Syria's defense minister and President Bashar al-Assad's brother in-law were killed in a suicide bomb attack in Damascus on Wednesday, in the most serious blow to Assad's high command in a 16-month-old revolt.TIME strikes a note of concern:
Besides a government crackdown, rebel fighters are launching increasingly deadly attacks on regime targets, and several massive suicide attacks this year suggest al-Qaida or other extremists are joining the fray.And, big surprise, who's one of the main impediments to peace? Russia.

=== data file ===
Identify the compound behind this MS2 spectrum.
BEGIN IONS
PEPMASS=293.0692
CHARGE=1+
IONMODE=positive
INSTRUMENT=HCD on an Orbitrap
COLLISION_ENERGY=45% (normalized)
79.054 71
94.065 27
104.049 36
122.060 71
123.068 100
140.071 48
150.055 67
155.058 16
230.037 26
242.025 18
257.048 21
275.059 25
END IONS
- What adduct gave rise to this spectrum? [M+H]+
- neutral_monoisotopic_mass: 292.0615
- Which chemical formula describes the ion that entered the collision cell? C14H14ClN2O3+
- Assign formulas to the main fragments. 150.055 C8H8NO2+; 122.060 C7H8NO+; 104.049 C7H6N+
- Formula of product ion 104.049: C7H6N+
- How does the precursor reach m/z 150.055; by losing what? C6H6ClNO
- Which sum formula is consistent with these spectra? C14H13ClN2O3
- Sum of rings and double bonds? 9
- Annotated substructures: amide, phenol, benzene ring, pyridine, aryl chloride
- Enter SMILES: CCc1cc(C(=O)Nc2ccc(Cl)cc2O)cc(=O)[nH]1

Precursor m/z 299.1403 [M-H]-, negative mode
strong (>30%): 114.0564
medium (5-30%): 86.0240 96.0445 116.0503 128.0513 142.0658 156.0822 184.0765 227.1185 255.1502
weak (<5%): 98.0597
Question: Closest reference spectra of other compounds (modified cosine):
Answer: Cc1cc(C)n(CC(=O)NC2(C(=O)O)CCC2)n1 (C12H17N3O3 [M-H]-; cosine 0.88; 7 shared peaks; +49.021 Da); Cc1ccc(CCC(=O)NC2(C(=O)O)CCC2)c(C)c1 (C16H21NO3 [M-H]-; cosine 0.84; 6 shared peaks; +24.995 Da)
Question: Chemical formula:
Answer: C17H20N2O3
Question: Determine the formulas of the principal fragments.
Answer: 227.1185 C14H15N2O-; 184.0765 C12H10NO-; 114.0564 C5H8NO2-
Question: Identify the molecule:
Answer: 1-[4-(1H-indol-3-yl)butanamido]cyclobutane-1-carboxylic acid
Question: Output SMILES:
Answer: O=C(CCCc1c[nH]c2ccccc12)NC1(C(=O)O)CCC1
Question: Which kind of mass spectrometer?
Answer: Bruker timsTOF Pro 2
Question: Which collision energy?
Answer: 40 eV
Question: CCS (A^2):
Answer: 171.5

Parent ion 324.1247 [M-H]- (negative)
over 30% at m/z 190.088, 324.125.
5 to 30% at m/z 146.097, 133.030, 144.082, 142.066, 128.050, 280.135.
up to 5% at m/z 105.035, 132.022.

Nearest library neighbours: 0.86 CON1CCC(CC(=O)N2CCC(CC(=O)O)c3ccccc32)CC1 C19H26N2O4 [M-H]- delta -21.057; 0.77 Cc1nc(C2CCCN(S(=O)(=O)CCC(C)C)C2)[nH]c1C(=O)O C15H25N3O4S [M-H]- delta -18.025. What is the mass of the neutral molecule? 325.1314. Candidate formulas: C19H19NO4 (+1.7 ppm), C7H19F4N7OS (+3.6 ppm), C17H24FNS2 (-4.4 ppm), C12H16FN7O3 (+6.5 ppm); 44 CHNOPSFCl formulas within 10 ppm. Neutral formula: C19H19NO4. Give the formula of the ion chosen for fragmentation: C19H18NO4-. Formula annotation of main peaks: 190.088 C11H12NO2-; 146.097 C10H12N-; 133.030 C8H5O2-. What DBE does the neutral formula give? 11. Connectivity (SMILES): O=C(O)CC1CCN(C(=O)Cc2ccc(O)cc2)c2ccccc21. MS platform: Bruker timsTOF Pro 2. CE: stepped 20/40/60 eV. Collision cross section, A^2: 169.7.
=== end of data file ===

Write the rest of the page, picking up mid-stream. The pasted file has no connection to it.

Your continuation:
The key stumbling block is the Western demand for a resolution threatening non-military sanctions and tied to Chapter 7 of the United Nations Charter, which could eventually allow the use of force to end the conflict in Syria.
Russia is adamantly opposed to any mention of sanctions or Chapter 7. After Security Council consultations late Tuesday on a revised draft resolution pushed by Moscow, Russia’s deputy U.N. ambassador Alexander Pankin said these remain “red lines.”